Dubset seeks to pay artists for music used in DJ mixes, remixes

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  • The company has formed partnerships with Apple Music and the National Music Publishers' Association to provide fully licensed material for streaming.
  • Dubset seeks to pay artists for music used in DJ mixes, remixes image
  • Over the past few months, Dubset Media Holdings has launched a campaign to change the way DJ mixes and remixes are monetized. The company is, in essence, a service provider which will provide streaming sites and publishers a clear method of obtaining royalty payments through use of its Mixbank technology. In March we reported on Dubset's partnership with Apple Music, in which Dubset will determine royalty payments for remixes and DJ mixes hosted on the tech giant's streaming service, which currently boasts over 13 million paid subscribers. Just today, Billboard reported Dubset has teamed up with the National Music Publishers' Association (NMPA), a long-running organization dedicated to "protecting its members' property rights on the legislative, litigation and regulatory fronts." The partnership will allow the 2,500 members of the NMPA to opt-in to Dubset's payout system both for music distributed through Apple as well as similar partners which have yet to be announced. Dubset's actions underscore various efforts to pay producers and DJs for remixed or mixed material. Online DJ mixes have typically appeared in a licensing "no man's land" on streaming sites like SoundCloud, though that company may be enforcing a broader crackdown on such practices in the near future. Speaking on behalf of Mixcloud, the service RA uses to host our weekly DJ mixes, co-founder Niko Perez said "Every time a DJ or radio presenter uploads a set to Mixcloud we audio fingerprint everything to figure out what's in the mix. A lot of [Dubset's] technology is something we've already built and put in place." MixCloud, however, operates under a blanket radio license and determines the content of mixes after its uploaded by users, while Dubset is prepared to apply its services prior to delivering content to Apple Music, though it's only handling single track remixes (as opposed to full DJ mixes) for the time being. We spoke with Dubset's CEO, Stephen White, on the significance of the deal.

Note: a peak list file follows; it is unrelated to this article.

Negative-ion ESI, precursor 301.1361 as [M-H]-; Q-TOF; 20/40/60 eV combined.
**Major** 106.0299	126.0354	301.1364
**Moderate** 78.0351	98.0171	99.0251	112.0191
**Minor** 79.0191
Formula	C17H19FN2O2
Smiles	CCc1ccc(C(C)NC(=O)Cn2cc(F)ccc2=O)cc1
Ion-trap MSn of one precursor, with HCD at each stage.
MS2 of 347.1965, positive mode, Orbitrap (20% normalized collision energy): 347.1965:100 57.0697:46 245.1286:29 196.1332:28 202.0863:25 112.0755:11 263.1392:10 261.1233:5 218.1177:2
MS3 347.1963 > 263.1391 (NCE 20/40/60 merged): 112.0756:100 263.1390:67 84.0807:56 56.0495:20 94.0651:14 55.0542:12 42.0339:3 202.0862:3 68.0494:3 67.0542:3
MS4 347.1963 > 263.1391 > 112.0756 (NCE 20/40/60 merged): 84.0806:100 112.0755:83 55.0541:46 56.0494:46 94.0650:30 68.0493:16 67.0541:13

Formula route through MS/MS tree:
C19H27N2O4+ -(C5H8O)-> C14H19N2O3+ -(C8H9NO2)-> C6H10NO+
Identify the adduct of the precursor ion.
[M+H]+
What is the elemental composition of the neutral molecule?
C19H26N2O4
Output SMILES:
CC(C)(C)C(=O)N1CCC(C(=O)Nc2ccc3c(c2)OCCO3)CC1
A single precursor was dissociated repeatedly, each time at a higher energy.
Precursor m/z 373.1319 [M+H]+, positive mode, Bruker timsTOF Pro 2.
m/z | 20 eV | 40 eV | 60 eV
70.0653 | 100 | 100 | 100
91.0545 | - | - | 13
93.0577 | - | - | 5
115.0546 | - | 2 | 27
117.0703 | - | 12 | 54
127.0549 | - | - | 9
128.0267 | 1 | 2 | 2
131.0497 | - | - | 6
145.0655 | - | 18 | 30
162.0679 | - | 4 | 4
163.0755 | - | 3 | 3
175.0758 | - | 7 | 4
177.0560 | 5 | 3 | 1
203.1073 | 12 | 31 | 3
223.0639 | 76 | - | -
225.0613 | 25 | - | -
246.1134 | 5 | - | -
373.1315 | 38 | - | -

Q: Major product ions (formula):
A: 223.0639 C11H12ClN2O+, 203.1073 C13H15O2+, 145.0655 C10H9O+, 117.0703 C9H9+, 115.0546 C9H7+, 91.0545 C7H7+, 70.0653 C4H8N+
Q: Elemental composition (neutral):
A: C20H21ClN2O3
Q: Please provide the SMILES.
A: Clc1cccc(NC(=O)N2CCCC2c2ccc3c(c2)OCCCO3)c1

Can you describe the new partnership with NMPA? The NMPA negotiated deals on behalf of their membership so that members don't have to negotiate those deals on a one-off basis. We've worked with the NMPA to put a framework of a deal in place and activate their catalogs within the Dubset platforms. How does your service work? We process mixes and remixes with MixBank and MixScan; the latter identifies all of the underlying sound, start and stop times for each of the songs that are used and underlying label and publisher information. We then clear it through our licensing platform, apply the appropriate deals and distribute the music. How much will a producer whose song is used in a mix that's analyzed by Dubset and distributed via Apple Music be paid? We're not talking specific numbers, our goal is to bring mixes and remixes into paid environments. The reality is they haven't been available on legal services to date. How does your model differ from a popular service like Mixcloud, which uses a blanket radio royalty model for tracks included in DJ mixes? We're taking a fully-licensed, 100% clear approach that enables producers to create and distribute derivative works. It's a broader set of coverage, we take on full responsibility for this clearance. It's a very different approach than trying to operate under a compulsory or radio license. The key here is the ability to make changes (to the original material), to modify it in some meaningful way, that's what we mean by derivative.